Chapter 12. The Information Content of Short Sales
STEVEN L. JONES, PhD
Associate Professor of Finance, Indiana University, Kelley School of Business–Indianapolis
GLEN LARSEN, Jr., PhD, CFA
Professor of Finance, Indiana University, Kelley School of Business–Indianapolis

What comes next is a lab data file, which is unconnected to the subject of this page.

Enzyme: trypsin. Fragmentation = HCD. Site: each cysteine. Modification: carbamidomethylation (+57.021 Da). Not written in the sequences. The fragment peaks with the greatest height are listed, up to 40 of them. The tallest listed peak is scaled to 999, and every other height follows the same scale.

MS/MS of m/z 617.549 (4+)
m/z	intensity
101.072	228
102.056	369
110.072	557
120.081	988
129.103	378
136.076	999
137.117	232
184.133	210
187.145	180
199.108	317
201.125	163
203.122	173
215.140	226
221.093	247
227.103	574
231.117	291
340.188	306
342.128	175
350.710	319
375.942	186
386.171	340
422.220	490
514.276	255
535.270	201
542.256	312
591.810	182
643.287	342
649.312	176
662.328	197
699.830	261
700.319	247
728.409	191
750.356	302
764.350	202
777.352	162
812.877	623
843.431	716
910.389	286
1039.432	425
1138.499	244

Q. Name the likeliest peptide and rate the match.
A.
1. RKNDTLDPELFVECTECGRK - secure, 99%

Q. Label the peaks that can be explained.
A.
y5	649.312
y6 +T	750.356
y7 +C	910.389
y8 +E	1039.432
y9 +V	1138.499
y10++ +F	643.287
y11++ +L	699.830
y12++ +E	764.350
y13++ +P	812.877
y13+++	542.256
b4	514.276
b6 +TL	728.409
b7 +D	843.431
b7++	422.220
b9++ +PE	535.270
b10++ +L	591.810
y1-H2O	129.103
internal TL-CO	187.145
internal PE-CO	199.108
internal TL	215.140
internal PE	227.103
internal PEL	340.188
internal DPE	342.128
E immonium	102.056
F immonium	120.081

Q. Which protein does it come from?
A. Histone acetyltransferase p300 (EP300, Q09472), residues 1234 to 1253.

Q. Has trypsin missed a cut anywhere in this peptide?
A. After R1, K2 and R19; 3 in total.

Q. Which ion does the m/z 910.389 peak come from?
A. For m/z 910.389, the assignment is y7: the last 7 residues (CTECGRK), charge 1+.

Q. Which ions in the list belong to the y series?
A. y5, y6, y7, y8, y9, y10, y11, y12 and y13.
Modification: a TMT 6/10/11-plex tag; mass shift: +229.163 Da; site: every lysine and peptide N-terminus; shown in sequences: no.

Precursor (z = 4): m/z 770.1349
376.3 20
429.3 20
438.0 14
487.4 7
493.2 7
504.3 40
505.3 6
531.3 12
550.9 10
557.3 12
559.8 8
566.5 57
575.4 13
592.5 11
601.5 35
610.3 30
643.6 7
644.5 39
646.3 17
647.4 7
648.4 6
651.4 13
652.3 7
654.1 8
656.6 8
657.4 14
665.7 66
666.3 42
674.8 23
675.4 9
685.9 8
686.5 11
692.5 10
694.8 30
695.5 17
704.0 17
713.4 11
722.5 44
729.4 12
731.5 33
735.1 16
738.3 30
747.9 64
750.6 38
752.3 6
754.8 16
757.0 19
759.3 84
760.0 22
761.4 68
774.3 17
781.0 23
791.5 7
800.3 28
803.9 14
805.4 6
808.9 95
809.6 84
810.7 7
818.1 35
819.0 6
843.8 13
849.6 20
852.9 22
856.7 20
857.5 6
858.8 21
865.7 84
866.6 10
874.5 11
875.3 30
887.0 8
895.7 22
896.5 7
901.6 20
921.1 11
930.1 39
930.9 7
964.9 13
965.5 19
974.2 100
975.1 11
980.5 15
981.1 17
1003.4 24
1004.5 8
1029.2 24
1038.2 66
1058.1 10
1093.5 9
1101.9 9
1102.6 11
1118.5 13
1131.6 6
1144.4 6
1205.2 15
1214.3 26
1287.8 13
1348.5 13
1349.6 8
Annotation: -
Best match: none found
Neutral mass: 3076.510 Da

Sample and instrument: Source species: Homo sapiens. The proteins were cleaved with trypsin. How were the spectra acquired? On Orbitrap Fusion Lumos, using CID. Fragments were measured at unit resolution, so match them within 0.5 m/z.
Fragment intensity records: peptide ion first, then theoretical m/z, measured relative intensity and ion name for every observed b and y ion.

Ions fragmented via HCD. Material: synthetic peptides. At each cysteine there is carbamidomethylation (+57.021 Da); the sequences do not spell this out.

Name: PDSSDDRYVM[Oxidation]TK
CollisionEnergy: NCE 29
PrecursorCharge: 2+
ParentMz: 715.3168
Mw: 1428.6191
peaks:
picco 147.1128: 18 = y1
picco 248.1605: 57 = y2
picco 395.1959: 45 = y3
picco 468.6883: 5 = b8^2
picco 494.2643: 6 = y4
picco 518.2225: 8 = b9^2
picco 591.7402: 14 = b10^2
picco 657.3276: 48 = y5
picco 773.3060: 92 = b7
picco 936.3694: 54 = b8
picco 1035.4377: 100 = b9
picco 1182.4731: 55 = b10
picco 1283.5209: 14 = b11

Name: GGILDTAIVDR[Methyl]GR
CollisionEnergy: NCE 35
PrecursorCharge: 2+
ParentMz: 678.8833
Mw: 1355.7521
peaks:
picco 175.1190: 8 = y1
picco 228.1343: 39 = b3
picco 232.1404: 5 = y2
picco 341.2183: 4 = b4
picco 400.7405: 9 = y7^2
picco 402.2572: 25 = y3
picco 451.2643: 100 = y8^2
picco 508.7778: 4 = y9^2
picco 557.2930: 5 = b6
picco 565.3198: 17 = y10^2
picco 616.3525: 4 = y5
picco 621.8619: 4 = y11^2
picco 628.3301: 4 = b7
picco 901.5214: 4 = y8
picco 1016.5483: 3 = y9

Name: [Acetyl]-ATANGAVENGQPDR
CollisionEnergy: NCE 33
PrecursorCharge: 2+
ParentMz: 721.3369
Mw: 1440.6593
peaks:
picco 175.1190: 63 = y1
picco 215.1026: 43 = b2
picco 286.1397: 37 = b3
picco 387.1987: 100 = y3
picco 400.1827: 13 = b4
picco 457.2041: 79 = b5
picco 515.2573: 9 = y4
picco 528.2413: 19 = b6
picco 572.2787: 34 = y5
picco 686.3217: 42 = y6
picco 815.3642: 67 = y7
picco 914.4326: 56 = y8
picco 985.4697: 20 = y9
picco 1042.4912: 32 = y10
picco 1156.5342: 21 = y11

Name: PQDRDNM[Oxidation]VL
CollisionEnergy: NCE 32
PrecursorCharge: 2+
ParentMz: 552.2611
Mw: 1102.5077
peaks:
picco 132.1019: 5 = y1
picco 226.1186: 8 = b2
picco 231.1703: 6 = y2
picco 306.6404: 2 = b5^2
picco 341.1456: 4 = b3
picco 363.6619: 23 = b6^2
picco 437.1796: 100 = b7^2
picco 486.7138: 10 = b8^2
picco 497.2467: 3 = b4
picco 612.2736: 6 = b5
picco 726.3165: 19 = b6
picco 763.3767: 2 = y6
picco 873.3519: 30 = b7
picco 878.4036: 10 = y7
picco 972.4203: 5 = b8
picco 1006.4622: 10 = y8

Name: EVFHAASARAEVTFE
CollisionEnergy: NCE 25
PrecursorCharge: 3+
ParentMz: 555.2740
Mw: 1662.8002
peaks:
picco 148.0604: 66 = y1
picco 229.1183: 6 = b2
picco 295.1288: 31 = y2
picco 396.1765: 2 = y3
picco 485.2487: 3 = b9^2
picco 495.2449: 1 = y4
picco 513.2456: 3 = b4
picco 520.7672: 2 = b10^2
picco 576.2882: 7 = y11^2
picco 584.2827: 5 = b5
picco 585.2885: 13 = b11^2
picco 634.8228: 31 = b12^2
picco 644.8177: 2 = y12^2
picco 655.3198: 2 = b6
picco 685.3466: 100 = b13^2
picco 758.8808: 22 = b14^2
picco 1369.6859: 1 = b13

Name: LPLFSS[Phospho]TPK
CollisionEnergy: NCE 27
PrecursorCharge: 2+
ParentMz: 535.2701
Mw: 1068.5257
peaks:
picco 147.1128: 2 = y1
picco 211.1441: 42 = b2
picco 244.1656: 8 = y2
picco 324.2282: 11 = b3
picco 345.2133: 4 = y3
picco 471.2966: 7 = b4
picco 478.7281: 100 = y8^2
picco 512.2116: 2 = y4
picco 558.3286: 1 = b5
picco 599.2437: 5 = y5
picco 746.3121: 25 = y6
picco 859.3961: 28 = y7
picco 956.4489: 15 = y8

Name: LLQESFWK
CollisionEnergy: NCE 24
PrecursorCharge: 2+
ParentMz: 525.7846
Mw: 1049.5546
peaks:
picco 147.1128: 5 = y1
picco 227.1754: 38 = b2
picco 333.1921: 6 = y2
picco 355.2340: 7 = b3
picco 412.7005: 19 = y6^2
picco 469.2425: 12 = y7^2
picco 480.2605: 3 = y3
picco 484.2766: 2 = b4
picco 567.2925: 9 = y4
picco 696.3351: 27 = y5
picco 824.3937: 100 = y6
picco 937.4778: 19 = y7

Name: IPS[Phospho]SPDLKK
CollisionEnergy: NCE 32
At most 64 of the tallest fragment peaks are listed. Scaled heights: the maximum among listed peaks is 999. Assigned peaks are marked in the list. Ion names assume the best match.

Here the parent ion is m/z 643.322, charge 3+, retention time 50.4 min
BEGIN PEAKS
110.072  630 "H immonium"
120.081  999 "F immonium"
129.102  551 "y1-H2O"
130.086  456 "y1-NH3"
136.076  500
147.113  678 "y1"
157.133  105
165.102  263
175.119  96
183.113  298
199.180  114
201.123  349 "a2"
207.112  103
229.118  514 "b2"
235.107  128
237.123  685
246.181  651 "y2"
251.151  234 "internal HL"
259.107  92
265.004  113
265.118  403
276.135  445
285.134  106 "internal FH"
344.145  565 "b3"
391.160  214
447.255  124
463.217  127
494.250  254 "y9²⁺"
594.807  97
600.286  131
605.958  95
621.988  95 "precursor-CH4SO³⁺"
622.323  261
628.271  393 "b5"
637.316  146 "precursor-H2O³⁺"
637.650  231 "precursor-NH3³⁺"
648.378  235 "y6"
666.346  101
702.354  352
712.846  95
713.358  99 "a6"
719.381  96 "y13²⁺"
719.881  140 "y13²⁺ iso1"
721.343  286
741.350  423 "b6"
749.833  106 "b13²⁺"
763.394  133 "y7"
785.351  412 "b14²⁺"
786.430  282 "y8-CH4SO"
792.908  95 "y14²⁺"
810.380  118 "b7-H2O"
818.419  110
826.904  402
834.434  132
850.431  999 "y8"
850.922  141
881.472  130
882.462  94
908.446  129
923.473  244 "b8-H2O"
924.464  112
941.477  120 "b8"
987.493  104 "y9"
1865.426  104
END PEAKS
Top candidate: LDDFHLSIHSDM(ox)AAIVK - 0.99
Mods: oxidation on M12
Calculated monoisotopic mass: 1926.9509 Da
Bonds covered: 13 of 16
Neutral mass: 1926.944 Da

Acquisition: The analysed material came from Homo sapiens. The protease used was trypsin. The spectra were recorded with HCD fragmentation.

Abstract: Short interest in a stock is the aggregate number of shares that have been sold short and not yet covered. There has been a long-running debate over whether short interest contains valuable information about a stock's future performance. Weak-form market efficiency suggests that competitive trading should erode any information content in the signal. However, Wall Street analysts have traditionally viewed high short interest as a bullish technical indicator since covering short positions creates upward price pressure and recalls and short squeezes may force premature coverage of short positions. Alternatively, academic studies find that short-sale constraints clearly result in overpricing and that high short interest predicts negative future returns, consistent with the theories developed by Edward Miller in 1977 and Douglas Diamond and Robert Verrecchia in 1987, respectively. Miller's theory of divergent opinions predicts that short-sale constraints lead to overpricing, while Diamond and Verrecchia's theory predict that an unexpected increase in short interest is bad news since it indicates a higher proportion of past sales, than previously realized, came from the presumably more-informed short sellers. Thus, ...